What else is new? OnePlus has changed the camera array so it looks more advanced. There are now six little round dots on the back, making the OnePlus 8T look like a camera Swiss Army knife. But the hardware changes are not huge.
The OnePlus 8T keeps the 48MP IMX586 sensor of its predecessor, and the 16MP IMX471/481 sensors for the ultra-wide and selfie camera. Its macro camera brings the biggest change. The last OnePlus had a terrible 2MP macro, this one a respectable enough 5MP one. Its ultra-close-up shots are far better, and do a fair job of showing off the surprising intricacy of plants and, if you can get close enough, animals. You need to get just a few centimetres from your subject, though, so watch out when shooting wasps.
Image quality in other areas is mostly the same as before. The OnePlus 8T’s main camera shoots lovely image during the day, and has excellent dynamics range optimisation, handy when you want to shoot images rolling orange clouds at sunset.
OnePlus has made big improvements to its Nightscape mode. You use this at night. It takes a little longer than a normal image, but brightens everything up brilliantly. We compared the OnePlus 8T’s night shots with ones taken with the OnePlus 8. There was no contest: the 8T’s are much better. Shadowy areas of scrub that look like a splodge of vague pixels through the OnePlus 8’s eyes are much more likely to be rendered as legit, well-realised detail by the OnePlus 8T.
By some feat of techy black magic, Nightscape now even works with video. This is a head-scratcher because it physically can’t use the same techniques the stills mode employs. How do you spent seconds optimising each frame when you need to paint at least 30 a second? We wonder if it uses both the wide and standard cameras at the same time, merging the information they see at two different exposure levels to make the up the final result, which — hats off to OnePlus — looks far brighter than the standard video mode.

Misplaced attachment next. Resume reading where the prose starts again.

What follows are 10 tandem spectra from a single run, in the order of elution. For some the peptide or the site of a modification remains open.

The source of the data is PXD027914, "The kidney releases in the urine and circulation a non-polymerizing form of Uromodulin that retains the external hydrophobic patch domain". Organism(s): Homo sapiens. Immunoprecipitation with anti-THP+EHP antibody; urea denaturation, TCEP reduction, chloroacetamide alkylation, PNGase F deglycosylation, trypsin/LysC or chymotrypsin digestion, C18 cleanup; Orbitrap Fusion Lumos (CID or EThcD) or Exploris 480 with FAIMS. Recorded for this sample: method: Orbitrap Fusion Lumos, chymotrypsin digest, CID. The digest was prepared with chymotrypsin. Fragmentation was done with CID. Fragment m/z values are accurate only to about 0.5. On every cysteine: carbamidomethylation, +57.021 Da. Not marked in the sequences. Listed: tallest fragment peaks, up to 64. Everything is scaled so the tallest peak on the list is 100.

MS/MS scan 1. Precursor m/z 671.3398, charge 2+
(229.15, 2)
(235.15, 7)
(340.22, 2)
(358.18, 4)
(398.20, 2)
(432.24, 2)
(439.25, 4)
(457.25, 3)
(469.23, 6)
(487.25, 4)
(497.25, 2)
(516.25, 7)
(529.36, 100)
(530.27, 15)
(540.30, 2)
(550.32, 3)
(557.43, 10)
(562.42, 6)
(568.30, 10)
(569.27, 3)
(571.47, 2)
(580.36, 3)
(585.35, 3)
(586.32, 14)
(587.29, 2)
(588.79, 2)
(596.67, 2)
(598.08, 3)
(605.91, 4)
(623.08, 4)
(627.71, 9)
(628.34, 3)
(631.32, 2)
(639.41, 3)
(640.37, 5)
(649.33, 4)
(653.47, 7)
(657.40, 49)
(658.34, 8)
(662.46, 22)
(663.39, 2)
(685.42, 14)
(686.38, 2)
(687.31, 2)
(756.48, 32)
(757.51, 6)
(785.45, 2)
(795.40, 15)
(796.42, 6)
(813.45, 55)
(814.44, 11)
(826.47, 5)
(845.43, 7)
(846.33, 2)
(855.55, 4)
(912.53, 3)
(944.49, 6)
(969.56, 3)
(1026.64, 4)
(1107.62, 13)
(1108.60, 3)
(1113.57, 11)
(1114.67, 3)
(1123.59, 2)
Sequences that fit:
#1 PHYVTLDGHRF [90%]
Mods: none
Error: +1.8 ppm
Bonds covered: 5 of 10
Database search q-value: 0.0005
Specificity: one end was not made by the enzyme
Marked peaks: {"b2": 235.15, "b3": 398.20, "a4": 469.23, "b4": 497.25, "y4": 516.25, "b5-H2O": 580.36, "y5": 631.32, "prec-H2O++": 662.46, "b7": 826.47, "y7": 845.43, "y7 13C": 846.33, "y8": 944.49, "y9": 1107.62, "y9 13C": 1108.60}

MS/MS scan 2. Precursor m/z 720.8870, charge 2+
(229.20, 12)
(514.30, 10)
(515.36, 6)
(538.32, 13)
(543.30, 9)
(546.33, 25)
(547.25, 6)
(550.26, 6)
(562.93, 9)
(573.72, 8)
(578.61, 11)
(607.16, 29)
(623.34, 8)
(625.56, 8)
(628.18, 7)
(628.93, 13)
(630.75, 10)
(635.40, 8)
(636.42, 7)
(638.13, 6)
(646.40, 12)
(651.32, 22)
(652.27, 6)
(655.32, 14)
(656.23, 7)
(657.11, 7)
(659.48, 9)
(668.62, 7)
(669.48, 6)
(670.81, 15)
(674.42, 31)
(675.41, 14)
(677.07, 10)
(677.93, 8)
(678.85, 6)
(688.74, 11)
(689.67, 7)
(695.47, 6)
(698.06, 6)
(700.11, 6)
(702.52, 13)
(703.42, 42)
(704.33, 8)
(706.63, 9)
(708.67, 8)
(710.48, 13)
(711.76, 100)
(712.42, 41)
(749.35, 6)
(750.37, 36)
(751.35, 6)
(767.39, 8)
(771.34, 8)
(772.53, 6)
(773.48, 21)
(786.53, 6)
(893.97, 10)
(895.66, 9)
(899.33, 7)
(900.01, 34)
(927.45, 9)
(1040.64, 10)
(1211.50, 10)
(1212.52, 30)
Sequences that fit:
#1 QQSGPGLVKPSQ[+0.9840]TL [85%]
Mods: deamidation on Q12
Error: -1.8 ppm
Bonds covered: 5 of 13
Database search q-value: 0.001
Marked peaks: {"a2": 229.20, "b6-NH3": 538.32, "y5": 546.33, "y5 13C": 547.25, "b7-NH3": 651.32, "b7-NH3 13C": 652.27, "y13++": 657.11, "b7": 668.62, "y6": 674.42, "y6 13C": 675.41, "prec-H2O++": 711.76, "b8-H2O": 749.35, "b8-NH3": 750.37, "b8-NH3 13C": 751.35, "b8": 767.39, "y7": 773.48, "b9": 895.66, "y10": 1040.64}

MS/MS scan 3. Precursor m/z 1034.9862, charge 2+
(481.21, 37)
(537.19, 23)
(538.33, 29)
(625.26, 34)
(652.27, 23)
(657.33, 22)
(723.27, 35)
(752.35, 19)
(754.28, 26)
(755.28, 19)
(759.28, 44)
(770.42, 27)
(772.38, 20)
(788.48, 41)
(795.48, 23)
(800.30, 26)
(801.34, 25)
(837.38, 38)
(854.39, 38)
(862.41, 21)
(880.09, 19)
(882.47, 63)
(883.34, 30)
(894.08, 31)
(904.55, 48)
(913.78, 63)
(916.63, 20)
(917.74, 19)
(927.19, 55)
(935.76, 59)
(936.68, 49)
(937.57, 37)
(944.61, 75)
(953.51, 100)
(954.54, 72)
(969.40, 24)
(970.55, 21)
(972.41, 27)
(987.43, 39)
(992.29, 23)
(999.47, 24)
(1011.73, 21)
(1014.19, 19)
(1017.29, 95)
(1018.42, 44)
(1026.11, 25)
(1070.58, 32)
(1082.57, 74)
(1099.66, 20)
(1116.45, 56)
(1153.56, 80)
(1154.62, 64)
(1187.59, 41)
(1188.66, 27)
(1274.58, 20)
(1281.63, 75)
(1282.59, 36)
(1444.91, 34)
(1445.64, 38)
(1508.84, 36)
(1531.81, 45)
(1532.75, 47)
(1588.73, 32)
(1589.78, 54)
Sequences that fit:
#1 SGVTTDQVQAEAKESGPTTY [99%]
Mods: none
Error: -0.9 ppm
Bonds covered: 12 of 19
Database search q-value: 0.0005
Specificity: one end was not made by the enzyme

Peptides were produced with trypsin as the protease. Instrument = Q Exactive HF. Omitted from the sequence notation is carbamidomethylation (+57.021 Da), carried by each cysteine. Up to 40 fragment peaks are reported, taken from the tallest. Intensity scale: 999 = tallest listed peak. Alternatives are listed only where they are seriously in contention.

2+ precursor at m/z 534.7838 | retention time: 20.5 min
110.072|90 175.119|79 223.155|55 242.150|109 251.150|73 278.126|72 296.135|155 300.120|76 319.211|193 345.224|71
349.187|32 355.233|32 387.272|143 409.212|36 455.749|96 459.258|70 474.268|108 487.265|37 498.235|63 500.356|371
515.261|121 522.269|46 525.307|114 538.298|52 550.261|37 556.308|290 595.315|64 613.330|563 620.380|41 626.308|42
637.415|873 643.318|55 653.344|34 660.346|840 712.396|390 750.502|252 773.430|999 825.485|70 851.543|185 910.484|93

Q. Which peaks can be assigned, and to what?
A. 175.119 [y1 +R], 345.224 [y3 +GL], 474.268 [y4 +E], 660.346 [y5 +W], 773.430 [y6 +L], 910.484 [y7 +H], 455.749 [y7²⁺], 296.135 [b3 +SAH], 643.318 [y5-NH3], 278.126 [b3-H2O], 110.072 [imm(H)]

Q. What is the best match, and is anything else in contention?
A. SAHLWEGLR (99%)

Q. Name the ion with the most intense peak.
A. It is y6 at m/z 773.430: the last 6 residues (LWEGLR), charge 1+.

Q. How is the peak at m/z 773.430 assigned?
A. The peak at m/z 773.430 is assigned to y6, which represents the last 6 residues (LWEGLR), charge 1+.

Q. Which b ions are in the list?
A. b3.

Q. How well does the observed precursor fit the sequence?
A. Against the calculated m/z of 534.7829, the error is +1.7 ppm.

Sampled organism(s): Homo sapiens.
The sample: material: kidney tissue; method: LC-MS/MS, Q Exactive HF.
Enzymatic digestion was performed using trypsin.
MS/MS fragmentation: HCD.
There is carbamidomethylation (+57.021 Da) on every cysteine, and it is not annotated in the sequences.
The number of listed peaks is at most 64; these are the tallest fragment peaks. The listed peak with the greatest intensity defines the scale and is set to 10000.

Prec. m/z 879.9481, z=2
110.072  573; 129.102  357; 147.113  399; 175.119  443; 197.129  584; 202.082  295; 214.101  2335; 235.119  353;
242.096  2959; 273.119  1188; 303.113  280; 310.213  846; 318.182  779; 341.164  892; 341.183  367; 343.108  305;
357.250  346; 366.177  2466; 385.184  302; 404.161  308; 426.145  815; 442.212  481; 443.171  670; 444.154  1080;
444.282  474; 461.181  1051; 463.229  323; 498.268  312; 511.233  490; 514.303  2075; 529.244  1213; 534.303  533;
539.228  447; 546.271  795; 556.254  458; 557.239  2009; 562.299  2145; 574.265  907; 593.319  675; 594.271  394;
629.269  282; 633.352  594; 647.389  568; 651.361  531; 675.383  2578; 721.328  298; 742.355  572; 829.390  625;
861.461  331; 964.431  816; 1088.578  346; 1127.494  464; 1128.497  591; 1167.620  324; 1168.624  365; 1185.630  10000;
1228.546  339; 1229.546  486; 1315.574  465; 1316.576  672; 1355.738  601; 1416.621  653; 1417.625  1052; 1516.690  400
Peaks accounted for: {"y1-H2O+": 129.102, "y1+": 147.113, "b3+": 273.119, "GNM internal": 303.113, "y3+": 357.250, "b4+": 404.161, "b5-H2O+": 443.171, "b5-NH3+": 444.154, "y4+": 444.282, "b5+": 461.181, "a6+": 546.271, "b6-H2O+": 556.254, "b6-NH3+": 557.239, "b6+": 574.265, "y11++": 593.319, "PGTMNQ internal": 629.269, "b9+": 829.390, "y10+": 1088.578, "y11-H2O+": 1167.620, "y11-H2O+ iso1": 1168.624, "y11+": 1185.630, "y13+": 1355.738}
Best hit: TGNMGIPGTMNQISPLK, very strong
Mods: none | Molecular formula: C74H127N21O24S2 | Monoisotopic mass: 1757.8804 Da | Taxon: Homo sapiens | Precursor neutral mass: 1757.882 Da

Still, we’re not quite at Pixel 5 night image quality standard yet. There’s still a slightly scraggly appearance to some very low light images down at pixel level, but the OnePlus 8T is one of the better low-light shooters at the price.
It still doesn’t have a good zoom, though. There’s no actual zoom camera here, so 2x images are based on a digital crop of the standard view. Bummer. The OnePlus 8T’s fourth camera is a monochrome B&W sensor. It’s only used in one of the filter modes. We imagine 90 per cent of buyers may never use this mode, as it’s hidden away like a middle aged person’s teenage love poetry. And it’s a bit pointless anyway.
The Mono filter uses the B&W sensor to inform the tone mapping of monochrome shots, while the standard 48MP sensor still does most of the imaging legwork. OnePlus’s B&W camera has a 2MP sensor, so it’s a bit like saying a 3-year-old’s stickman drawing was used to improve the oil painting of a professional artist. Still, if the B&W sensor is used somehow in Nightscape mode, all is forgiven. We take back all those nasty things we said about this little Poundland camera.
A few hundred shots in, the biggest OnePlus 8T camera change is the improvement made to NightScape. And the OnePlus 8 may get similar boosts in a software updates.